Notes from the Barrio: Students Teach English in Venezuela
Dr. Daniel Greenberg brought a group of students to Venezuela as part of his civic engagement course last spring.
Taking Pace University’s commitment to civic engagement a step further, a group of History students spent the spring intersession teaching English to students in the barrios of Caracas, Venezuela. Read an excerpt from student Heidi Chai’s journal of the trip.
For the tenth time, History Professor Dan Greenberg led the trip for students in his Service and Study in Latin America class. Greenberg is a pioneer in civic engagement courses, having started his 13 years ago. Previous classes have worked in the favelas of Rio de Janeiro, Brazil, taught nutrition programs in Peru, and helped repair and paint a public hospital in Argentina. This was the first time a Pace group went to Venezuela.
Greenberg chose Venezuela in large part because of its national mandate requiring all Venezuelan university students to take a one-year civic engagement course in order to graduate.
“It created an infrastructure of civic engagement that I don’t believe exists anywhere else,” Greenberg said. It also gave Pace students the chance to compare notes with Venezuelan university civic engagement students.
Greenberg’s course has two parts: a semester-long theoretical component which is taught in New York, and the nine day in-country immersion.
“It’s quite strenuous,” Greenberg admits, quickly adding that he’s never had a student tell him at the end of the semester that it wasn’t worth the hard work.
When Greenberg began looking at different projects the students could do in Caracas, a city of 7 million people, 4 million of whom are urban squatters, he found that most of the projects were already being accomplished by Venezuelan civic engagement students.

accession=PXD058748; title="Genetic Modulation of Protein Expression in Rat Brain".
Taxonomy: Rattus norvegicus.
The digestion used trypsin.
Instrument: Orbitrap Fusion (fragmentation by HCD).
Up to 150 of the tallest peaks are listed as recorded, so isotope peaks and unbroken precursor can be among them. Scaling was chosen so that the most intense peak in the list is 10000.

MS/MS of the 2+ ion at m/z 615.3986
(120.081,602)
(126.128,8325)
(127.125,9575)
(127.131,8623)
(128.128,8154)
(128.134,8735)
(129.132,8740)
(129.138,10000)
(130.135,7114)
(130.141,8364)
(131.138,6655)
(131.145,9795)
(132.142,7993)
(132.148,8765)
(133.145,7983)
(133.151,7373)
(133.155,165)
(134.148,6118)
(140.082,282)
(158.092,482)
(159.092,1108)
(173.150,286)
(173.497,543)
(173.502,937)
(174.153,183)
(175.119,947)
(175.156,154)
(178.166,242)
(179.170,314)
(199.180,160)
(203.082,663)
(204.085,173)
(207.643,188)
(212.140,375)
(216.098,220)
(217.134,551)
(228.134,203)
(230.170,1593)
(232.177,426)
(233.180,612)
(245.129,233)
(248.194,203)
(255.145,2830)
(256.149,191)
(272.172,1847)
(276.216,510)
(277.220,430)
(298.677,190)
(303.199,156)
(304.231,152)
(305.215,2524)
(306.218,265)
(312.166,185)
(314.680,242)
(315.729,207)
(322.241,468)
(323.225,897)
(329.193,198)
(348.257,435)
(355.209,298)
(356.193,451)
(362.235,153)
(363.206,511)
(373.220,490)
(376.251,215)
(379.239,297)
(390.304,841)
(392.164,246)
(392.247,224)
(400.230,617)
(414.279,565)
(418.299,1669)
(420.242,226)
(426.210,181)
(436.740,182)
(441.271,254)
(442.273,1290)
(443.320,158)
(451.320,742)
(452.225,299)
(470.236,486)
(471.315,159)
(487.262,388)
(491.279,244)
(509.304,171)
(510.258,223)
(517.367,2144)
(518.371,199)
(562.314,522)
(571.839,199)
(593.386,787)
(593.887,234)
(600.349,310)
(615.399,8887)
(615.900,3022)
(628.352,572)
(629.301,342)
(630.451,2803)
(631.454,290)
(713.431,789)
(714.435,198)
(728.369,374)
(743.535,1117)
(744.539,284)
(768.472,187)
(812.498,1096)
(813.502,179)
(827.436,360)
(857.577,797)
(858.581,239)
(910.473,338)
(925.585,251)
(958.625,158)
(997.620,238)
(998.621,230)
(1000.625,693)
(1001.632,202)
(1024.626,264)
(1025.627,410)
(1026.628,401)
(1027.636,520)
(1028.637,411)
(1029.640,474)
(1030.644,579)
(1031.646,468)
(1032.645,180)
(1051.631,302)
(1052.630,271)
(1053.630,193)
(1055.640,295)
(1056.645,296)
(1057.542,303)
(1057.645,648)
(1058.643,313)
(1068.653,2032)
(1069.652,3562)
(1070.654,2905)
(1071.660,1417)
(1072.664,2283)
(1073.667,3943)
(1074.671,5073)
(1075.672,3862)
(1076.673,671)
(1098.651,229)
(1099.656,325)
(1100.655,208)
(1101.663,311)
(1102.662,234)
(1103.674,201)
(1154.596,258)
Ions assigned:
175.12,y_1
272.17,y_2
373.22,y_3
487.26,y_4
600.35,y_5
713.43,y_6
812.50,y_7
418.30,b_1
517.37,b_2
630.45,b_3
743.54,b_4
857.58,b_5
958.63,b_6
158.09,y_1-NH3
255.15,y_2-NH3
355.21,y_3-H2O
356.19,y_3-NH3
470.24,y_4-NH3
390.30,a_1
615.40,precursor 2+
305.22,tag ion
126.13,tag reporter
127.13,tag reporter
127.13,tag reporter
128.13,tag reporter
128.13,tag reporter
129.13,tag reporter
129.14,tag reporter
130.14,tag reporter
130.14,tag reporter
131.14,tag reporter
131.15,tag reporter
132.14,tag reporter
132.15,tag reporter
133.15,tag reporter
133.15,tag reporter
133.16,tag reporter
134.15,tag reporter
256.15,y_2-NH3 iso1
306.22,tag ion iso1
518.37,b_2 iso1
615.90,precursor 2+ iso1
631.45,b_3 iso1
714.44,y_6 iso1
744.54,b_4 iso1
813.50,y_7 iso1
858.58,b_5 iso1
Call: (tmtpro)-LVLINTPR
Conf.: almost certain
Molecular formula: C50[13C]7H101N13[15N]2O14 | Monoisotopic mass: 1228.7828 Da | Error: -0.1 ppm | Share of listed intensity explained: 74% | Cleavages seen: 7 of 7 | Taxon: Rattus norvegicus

“… but there was one job we were uniquely suited for,” Greenberg said, “and that was teaching English.”
The Pace students taught English to Venezuelan students ranging in age from 7 to 15, many of whom had repeated grades several times. The age range turned out to be a challenge.
“You have teenagers learning alongside first graders,” Greenberg said. “Overall it went very well. I think we actually did teach them some basic English, and the Pace students learned a lot about Venezuela.”
They also met with two different university groups, and sat in on a political science class, where they spoke more about President Hugo Chavez than about civic engagement.
“We had this long discussion with a class of political science students at the Catholic university . It was more us learning from them than vice versa,” Greenberg said, “but we still learned from each other. Their whole lives, these students will remember that encounter and perhaps the friendships they made,” Greenberg said.
Greenberg recently published an article about the course in the May 2008 issue of the journal, The History Teacher, focusing on how the theory of civic engagement can improve the way Third World poverty and underdevelopment is taught in History courses.